Summer Neuroscience Program (SNP)
Our Teaching Philosophy
In most high schools, science classes are largely limited to teaching facts in order to construct an understanding of the natural world. For instance, "genes control cells, which form tissues, which form organs, which compose organisms, which are part of a biome." If presented too rigidly, a curriculum can leave students with the impression that there are few questions left to ask, and that humanity has a firm grasp on biology, physics, math, etc. But, of course, the truth is far more exciting: countless mysteries remain!
At SNP, we strive to cultivate curiosity, self-confidence, and imagination in young people. Our philosophy is that science is not a collection of facts, but rather a process of examining the world around you with intrigue and thoughtfulness. Science encourages a healthy dose of skepticism in order to challenge the assumptions and biases you have about the way things work--"how can we be sure that genes are made of DNA, if we can't even see the stuff?" At SNP, we approach science as researchers do: asking big questions about the world, looking at experimental data, and formulating new questions. The hope is that students will leave SNP with a more adventurous and assertive approach to learning, being confident in their own ability to seek answers. So, for example, when a teacher describes how cells divide, students will be brimming with questions: "how do cells know when to divide? how do cells know when not to divide? what happens if they don't split their chromosomes exactly in half?…" Once students are encouraged to ask questions, they are much more likely to be interested in genetics, Newtonian mechanics, and the periodic table.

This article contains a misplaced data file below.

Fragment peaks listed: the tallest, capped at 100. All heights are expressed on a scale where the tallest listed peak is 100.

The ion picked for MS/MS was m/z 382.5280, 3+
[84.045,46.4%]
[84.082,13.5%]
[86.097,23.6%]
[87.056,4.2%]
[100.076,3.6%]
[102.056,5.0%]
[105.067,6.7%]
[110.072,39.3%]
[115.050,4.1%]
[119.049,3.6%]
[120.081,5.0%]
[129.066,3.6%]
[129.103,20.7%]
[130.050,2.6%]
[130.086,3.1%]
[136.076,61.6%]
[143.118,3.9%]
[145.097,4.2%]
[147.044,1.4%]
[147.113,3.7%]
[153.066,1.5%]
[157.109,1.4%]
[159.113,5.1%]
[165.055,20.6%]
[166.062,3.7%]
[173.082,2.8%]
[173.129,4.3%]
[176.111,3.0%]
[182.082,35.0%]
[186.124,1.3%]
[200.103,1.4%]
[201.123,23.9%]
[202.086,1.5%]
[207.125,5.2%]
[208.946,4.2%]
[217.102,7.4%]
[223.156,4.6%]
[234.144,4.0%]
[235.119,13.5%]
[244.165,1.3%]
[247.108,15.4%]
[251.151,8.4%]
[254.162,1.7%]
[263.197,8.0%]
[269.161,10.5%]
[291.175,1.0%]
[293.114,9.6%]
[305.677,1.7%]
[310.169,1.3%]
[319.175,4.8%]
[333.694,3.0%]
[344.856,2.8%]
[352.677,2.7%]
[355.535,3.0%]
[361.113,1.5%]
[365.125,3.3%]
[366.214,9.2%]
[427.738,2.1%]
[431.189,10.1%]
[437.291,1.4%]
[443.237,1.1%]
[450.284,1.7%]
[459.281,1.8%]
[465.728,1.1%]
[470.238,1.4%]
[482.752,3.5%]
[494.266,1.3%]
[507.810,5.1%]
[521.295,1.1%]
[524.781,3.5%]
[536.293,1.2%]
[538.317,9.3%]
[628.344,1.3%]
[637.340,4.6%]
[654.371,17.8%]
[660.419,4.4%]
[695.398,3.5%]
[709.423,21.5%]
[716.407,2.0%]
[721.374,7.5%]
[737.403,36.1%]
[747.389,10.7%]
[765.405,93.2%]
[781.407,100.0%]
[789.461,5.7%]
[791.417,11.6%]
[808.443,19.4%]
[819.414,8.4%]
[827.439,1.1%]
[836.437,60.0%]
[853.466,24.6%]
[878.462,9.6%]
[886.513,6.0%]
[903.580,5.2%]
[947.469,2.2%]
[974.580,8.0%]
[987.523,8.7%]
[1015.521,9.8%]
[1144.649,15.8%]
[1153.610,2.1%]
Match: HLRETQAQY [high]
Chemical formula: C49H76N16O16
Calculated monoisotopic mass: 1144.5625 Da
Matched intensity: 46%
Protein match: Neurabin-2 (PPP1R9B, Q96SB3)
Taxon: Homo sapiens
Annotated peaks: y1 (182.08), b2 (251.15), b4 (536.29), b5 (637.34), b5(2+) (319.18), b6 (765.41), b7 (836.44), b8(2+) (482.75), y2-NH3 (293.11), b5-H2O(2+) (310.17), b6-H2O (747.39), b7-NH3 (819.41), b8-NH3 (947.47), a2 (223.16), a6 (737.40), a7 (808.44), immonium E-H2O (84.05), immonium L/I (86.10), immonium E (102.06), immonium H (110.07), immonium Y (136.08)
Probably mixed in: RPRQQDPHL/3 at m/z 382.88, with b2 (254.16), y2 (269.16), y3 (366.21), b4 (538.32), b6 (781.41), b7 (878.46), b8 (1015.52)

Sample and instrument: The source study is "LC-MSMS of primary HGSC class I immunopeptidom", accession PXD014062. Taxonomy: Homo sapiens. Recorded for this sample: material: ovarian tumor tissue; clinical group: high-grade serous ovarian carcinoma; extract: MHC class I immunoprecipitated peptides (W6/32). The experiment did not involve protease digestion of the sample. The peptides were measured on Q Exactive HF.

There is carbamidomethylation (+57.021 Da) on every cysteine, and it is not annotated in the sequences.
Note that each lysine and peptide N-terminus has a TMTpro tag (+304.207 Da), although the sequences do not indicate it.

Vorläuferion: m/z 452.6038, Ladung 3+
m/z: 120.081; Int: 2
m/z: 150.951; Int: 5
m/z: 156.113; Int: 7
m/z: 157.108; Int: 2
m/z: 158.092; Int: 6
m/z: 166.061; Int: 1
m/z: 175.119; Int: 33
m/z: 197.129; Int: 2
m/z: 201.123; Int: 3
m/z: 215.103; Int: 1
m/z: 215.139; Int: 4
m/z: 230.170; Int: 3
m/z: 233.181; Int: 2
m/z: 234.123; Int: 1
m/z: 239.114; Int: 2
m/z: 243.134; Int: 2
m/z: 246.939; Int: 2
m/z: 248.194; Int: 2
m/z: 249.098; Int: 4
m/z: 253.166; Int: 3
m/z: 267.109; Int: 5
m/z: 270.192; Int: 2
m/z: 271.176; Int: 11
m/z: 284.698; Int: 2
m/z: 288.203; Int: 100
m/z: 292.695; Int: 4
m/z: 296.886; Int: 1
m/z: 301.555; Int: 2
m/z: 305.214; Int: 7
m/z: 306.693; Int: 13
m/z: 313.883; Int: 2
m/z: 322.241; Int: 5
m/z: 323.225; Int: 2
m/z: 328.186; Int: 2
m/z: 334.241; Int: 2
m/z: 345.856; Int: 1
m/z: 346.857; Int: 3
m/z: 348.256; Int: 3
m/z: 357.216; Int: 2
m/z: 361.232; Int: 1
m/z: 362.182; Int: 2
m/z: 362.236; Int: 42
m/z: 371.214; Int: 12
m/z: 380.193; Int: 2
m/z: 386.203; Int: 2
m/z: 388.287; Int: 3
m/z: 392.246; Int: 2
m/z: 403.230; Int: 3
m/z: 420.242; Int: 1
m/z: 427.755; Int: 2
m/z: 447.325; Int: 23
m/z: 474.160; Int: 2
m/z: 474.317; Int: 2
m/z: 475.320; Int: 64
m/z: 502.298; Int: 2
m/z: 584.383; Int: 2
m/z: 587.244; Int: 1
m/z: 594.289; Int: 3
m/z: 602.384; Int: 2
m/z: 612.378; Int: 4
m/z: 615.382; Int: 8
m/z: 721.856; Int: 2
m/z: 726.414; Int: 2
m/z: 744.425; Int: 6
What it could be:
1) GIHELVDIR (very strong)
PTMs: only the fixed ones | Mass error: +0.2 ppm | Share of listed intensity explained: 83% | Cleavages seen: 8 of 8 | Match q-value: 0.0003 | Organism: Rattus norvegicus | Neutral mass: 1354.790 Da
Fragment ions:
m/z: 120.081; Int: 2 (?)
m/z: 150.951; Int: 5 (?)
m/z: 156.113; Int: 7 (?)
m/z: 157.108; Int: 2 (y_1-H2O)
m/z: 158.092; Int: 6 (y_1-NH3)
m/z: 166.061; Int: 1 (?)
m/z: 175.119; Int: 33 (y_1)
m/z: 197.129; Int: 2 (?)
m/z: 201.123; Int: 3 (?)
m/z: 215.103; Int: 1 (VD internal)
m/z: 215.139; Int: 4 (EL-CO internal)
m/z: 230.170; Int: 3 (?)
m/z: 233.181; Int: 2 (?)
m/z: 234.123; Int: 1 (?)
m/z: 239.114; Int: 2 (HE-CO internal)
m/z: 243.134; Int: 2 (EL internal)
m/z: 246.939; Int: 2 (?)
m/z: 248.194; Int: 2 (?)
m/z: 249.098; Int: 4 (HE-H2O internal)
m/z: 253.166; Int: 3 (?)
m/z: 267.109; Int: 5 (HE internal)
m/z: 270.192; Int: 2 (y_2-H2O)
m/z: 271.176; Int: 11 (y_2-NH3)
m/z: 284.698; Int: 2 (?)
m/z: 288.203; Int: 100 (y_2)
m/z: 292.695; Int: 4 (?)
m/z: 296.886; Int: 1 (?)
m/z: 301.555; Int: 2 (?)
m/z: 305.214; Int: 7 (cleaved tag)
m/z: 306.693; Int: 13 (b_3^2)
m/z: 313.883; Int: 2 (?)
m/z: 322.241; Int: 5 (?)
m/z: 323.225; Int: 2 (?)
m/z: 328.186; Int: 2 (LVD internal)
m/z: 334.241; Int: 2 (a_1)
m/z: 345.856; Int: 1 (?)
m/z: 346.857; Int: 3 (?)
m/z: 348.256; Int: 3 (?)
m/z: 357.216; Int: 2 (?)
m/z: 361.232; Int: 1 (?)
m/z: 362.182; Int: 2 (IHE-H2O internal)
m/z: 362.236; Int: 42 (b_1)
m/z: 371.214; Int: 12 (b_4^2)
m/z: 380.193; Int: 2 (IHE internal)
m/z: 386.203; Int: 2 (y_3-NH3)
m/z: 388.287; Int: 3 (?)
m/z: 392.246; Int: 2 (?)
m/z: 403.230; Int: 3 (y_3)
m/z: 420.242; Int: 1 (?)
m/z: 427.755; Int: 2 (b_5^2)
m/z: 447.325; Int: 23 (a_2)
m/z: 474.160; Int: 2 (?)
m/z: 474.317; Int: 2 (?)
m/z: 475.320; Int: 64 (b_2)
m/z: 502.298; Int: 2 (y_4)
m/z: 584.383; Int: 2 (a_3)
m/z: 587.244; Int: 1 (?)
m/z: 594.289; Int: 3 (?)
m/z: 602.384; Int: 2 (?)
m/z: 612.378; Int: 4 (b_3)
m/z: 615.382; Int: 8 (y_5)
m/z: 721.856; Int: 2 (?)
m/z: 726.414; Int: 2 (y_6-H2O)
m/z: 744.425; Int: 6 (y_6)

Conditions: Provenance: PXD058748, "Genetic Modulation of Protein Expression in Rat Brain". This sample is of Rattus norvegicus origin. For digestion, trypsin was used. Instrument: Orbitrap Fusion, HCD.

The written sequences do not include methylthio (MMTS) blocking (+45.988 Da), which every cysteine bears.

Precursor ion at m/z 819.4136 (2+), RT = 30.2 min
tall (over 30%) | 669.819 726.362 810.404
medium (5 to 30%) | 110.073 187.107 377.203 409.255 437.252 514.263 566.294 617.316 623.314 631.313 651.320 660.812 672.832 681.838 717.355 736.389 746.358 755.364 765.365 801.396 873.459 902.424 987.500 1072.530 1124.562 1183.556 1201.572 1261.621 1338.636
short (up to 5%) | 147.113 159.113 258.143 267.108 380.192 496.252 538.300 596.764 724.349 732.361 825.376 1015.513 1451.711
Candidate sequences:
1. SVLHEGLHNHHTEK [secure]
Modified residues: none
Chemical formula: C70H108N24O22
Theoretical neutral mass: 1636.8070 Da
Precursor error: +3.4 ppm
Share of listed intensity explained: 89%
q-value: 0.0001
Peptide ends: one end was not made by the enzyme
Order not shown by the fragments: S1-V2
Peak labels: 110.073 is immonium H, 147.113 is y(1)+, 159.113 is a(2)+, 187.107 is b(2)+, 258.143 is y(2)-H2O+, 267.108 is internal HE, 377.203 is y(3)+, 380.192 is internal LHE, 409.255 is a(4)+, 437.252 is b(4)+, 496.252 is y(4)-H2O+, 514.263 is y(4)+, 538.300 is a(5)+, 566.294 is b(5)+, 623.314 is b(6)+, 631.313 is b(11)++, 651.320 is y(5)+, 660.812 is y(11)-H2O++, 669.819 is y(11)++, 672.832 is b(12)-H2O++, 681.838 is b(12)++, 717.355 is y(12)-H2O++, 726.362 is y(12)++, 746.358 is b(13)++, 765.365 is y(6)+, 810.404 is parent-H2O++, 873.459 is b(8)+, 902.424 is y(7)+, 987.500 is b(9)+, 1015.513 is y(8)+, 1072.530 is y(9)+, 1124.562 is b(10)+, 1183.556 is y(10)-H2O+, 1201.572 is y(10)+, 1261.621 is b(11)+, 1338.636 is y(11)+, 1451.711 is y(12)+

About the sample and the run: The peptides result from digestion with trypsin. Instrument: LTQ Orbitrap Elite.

In our experience, asking questions about the brain is a wonderful way to get students interested in science. Almost as soon as you start thinking about it, it is apparent that nearly every aspect of our experience is shaped by our brain. For this reason, it's easy to get anyone to be curious about neuroscience and behavior. Even students interested in poetry, music, sports, or philosophy will find an immediate relationship between their passion and the brain.